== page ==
# Three-dimensional model

At present, with the rapid development of computer technology and the gradual improvement of computer graphics theory, as a new frontier subject, GIS is becoming more and more mature, and many commercialized GIS software functions are becoming more and more perfect. However, the vast majority of commercial GIS software packages only simulate and deal with the phenomena and problems encountered in the real world on the basis of two-dimensional plane. When dealing with three-dimensional problems, they often feel inadequate. The data dealt with by GIS related to the earth, i.e. the spatial data commonly referred to, are essentially three-dimensional continuous distribution. Natural phenomena related to geology, geophysics, meteorology, hydrology, mining, groundwater, disasters, pollution and so on are three-dimensional. When scientists in these fields try to describe them by two-dimensional system, they cannot accurately reflect, analyze or display relevant information. The requirement of three-dimensional GIS is similar to that of two-dimensional GIS, but it is much more complicated than two-dimensional GIS in data acquisition, system maintenance and interface design.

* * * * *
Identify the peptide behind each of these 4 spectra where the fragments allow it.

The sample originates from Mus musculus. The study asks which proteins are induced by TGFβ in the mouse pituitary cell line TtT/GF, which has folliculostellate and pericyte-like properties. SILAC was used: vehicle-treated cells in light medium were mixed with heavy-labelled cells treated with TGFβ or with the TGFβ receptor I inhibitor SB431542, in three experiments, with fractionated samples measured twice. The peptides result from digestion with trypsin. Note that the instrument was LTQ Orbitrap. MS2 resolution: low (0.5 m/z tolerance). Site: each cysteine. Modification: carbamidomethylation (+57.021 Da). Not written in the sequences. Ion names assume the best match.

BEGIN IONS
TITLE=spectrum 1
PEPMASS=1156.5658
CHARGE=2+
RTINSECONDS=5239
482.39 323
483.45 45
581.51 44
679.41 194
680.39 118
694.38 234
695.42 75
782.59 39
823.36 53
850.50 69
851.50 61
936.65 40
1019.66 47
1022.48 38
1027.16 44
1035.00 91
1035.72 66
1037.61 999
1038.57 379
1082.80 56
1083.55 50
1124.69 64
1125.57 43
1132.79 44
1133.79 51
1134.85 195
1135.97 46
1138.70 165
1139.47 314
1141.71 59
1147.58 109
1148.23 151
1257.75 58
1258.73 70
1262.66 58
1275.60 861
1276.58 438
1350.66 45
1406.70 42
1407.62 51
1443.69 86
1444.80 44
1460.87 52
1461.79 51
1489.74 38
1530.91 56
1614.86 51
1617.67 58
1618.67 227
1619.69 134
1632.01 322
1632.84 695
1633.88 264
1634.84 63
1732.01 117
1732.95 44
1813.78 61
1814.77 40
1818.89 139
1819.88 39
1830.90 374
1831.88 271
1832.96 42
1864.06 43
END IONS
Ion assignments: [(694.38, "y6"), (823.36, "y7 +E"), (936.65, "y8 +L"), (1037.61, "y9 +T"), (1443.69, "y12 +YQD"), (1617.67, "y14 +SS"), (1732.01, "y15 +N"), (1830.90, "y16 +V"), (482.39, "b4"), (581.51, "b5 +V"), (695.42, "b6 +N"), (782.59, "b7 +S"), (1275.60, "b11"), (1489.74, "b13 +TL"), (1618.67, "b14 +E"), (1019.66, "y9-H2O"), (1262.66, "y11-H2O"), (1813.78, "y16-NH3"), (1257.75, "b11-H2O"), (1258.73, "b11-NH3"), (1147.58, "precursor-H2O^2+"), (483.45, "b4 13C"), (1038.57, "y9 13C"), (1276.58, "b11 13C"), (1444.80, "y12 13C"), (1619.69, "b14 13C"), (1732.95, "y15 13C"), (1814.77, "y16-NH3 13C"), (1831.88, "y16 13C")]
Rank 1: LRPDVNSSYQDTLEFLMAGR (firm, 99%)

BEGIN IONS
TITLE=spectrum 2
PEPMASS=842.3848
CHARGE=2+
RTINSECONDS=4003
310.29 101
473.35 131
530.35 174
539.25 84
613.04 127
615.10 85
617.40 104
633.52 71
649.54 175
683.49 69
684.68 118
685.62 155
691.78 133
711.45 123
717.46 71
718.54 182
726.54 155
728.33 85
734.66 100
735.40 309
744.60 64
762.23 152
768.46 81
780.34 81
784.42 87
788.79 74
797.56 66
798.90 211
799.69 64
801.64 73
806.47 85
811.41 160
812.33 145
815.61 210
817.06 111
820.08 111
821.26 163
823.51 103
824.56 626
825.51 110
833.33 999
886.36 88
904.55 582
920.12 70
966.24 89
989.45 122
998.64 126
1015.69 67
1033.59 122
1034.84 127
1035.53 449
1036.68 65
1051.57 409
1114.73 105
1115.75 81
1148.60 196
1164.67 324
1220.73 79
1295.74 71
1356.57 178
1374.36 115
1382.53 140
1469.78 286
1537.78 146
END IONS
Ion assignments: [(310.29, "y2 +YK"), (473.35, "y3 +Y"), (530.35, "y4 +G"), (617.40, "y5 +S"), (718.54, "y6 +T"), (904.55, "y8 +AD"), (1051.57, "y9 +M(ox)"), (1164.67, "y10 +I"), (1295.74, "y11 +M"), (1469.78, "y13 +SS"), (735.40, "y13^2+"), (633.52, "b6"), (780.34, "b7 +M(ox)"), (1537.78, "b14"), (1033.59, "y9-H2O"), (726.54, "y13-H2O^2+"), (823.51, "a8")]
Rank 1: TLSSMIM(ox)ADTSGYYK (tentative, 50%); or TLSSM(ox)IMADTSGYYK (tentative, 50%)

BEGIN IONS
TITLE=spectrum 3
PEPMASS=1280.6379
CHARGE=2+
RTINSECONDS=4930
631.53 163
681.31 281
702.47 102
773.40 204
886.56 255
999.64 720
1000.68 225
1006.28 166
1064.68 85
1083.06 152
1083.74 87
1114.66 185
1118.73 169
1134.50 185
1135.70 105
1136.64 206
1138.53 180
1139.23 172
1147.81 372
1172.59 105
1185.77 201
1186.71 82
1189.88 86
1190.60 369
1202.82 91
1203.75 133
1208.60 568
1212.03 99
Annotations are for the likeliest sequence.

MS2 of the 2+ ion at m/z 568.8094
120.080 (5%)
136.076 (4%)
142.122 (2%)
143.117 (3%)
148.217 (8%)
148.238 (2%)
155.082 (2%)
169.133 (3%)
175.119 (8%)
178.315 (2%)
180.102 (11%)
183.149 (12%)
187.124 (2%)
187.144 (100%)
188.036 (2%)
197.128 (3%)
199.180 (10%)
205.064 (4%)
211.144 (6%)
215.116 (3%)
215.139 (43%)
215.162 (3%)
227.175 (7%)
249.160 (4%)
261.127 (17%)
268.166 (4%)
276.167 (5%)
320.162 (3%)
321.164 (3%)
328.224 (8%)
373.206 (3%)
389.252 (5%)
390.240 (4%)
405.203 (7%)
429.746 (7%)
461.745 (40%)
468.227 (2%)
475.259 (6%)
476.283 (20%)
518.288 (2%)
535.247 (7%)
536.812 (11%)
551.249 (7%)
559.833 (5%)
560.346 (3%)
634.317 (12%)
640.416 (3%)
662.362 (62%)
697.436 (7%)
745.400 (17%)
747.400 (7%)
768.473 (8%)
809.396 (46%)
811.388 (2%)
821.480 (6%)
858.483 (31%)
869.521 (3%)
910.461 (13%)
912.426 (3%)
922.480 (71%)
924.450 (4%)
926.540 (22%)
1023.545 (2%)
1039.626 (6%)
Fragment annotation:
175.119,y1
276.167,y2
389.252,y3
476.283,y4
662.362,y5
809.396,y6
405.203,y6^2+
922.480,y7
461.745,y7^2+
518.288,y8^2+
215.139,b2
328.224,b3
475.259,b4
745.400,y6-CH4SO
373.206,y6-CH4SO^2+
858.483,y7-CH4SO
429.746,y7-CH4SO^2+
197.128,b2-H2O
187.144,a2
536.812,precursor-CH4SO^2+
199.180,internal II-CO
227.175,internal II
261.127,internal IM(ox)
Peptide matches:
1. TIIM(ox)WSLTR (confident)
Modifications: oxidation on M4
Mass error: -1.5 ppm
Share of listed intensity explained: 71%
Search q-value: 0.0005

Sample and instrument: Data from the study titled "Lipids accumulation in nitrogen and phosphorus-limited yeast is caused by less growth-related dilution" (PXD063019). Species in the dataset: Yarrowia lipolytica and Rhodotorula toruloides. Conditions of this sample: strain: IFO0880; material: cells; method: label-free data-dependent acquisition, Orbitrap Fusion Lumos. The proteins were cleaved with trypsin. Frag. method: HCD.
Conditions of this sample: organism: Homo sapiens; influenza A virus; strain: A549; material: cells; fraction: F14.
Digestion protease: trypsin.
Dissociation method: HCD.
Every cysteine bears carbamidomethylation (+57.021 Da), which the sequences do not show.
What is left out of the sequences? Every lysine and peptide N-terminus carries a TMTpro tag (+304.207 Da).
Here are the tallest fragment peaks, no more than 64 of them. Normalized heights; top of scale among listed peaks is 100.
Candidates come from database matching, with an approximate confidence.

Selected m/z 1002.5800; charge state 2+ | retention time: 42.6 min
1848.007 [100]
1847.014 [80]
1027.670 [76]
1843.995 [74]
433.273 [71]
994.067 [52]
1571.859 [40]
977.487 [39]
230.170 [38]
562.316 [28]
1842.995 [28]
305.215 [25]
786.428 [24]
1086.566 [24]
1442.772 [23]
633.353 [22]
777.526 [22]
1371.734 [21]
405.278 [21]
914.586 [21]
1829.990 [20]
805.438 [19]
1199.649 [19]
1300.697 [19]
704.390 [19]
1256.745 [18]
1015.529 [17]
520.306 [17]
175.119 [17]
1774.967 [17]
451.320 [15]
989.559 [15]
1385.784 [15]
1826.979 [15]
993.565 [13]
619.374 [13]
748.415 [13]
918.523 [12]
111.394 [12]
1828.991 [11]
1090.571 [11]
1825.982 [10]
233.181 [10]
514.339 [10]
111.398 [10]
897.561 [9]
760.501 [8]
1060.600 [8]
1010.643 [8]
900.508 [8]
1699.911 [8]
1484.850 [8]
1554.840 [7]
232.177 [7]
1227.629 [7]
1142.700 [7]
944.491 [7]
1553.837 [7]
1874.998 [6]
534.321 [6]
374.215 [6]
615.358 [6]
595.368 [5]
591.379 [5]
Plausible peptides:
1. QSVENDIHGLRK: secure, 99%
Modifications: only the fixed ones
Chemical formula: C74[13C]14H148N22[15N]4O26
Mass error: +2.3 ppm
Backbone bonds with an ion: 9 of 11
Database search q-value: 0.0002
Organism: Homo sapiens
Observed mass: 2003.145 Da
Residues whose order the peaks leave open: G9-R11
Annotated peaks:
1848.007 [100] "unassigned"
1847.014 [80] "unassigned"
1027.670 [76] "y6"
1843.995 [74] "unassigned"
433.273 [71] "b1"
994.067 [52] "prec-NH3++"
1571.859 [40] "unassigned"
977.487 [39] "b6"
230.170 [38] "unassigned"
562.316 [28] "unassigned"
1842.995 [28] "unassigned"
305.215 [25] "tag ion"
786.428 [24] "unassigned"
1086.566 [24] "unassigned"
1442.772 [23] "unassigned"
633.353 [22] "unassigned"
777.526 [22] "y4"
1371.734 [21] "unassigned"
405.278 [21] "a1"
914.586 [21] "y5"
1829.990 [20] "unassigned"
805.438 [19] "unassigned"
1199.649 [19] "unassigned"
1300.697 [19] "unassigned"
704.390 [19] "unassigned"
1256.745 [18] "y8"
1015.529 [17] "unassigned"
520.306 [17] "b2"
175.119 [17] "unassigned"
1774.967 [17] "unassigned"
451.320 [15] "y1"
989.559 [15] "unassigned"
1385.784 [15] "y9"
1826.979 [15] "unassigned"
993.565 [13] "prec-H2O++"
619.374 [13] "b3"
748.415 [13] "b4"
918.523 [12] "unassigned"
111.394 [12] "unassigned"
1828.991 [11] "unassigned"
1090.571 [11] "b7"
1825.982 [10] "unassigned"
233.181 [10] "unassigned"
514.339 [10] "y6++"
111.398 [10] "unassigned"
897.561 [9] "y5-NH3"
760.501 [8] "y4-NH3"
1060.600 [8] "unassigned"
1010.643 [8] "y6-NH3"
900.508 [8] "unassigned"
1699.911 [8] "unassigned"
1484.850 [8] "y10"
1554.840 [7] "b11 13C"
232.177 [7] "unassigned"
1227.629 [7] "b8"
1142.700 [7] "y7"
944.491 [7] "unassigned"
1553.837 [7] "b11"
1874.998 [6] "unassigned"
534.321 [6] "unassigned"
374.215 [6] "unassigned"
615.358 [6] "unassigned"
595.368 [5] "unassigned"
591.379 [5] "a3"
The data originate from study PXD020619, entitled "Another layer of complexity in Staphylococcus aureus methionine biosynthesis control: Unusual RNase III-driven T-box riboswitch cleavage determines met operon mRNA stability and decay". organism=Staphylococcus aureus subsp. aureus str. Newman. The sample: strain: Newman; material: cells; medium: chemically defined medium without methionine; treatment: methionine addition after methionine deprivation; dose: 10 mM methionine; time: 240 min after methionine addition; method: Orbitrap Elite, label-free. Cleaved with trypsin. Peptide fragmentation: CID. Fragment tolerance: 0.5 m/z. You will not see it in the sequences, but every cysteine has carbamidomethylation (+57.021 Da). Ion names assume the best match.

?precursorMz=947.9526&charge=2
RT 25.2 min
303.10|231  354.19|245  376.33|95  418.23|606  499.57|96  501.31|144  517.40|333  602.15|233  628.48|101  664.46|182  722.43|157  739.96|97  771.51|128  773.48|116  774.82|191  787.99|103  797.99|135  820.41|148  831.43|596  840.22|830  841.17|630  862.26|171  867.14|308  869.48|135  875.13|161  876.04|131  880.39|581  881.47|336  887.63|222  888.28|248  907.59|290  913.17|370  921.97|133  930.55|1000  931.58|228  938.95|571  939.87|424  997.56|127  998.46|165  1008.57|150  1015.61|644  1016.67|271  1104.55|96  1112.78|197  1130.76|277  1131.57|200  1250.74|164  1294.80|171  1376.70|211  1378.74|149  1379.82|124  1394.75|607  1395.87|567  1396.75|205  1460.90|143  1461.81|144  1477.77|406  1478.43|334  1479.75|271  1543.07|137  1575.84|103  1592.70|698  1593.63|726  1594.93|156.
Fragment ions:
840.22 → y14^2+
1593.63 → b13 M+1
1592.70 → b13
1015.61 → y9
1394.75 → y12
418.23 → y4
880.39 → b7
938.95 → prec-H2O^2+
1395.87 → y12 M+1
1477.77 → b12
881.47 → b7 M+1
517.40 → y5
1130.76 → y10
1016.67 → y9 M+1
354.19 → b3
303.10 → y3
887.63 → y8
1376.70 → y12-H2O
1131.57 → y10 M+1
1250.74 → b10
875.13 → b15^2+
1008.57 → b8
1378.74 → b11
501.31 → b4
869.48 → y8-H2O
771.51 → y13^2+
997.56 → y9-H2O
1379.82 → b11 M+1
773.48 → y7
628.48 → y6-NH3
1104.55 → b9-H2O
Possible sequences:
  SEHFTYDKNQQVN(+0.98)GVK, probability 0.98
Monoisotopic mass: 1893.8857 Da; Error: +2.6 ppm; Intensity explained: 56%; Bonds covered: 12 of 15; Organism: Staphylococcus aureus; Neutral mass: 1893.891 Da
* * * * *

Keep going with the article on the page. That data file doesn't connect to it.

## Functions of 3D GIS

At present, the research contents and functions of three-dimensional GIS mainly include：

Data coding: It is a tool for collecting three-dimensional data and checking its validity. The validity checking will vary with the natural attributes, representation methods and accuracy level of data.

Organization and Reconstruction of Data: This includes the topological description of three-dimensional data and the transformation from one representation to another (e.g. from the boundary representation of vectors to the octree representation of rasters).

Transform: It can transform not only all objects or some kind of objects, but also some objects, such as translation, rotation, tailoring, scaling and so on. In addition, we can decompose an object into several and combine several objects into one.

Inquares: This function depends on the intrinsic properties of a single object (such as position, shape, composition) and the relationship between different objects (such as connection, intersection, shape similarity or composition similarity).

Logical operations：Objects are combined by AND, OR, NON and XOR operators.

Calculation: Calculate the volume, surface area, center, distance and intersection of objects.

Analysis: Such as calculating the distribution trend of a certain type of terrain, or other indicators, and comparing the models.

Modeling.

Visual transformation：At any point of view selected by the user, all objects or some specified objects are represented by user-defined perspectives, scaling factors and symbols.

System Maintenance：Including automatic backup of data, security measures, and network work management.

## Three-dimensional data structure